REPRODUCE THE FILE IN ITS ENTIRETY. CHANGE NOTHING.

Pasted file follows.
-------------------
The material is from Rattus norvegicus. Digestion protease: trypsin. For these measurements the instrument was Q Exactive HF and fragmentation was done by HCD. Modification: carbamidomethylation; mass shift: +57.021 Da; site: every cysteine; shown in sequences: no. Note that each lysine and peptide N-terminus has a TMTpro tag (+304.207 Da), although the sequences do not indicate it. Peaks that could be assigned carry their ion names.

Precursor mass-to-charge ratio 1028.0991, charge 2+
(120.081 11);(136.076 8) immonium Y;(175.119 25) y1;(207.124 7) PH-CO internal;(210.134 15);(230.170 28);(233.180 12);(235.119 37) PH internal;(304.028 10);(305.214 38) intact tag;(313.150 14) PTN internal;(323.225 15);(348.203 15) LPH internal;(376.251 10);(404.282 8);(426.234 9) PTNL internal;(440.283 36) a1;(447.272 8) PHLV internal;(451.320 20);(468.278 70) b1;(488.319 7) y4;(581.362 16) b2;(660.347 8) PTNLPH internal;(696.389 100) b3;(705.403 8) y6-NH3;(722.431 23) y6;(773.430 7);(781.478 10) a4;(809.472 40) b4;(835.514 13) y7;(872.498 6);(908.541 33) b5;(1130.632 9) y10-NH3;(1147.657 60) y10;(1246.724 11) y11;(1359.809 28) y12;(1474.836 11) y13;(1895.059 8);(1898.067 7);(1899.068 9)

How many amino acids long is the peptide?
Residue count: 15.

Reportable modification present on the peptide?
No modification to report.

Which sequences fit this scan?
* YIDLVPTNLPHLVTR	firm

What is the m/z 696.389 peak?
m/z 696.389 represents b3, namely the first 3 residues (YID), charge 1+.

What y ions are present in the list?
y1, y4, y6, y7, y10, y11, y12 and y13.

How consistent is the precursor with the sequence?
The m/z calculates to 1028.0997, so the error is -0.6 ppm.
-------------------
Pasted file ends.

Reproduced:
The material is from Rattus norvegicus. Digestion protease: trypsin. For these measurements the instrument was Q Exactive HF and fragmentation was done by HCD. Modification: carbamidomethylation; mass shift: +57.021 Da; site: every cysteine; shown in sequences: no. Note that each lysine and peptide N-terminus has a TMTpro tag (+304.207 Da), although the sequences do not indicate it. Peaks that could be assigned carry their ion names.

Precursor mass-to-charge ratio 1028.0991, charge 2+
(120.081 11);(136.076 8) immonium Y;(175.119 25) y1;(207.124 7) PH-CO internal;(210.134 15);(230.170 28);(233.180 12);(235.119 37) PH internal;(304.028 10);(305.214 38) intact tag;(313.150 14) PTN internal;(323.225 15);(348.203 15) LPH internal;(376.251 10);(404.282 8);(426.234 9) PTNL internal;(440.283 36) a1;(447.272 8) PHLV internal;(451.320 20);(468.278 70) b1;(488.319 7) y4;(581.362 16) b2;(660.347 8) PTNLPH internal;(696.389 100) b3;(705.403 8) y6-NH3;(722.431 23) y6;(773.430 7);(781.478 10) a4;(809.472 40) b4;(835.514 13) y7;(872.498 6);(908.541 33) b5;(1130.632 9) y10-NH3;(1147.657 60) y10;(1246.724 11) y11;(1359.809 28) y12;(1474.836 11) y13;(1895.059 8);(1898.067 7);(1899.068 9)

How many amino acids long is the peptide?
Residue count: 15.

Reportable modification present on the peptide?
No modification to report.

Which sequences fit this scan?
* YIDLVPTNLPHLVTR	firm

What is the m/z 696.389 peak?
m/z 696.389 represents b3, namely the first 3 residues (YID), charge 1+.

What y ions are present in the list?
y1, y4, y6, y7, y10, y11, y12 and y13.

How consistent is the precursor with the sequence?
The m/z calculates to 1028.0997, so the error is -0.6 ppm.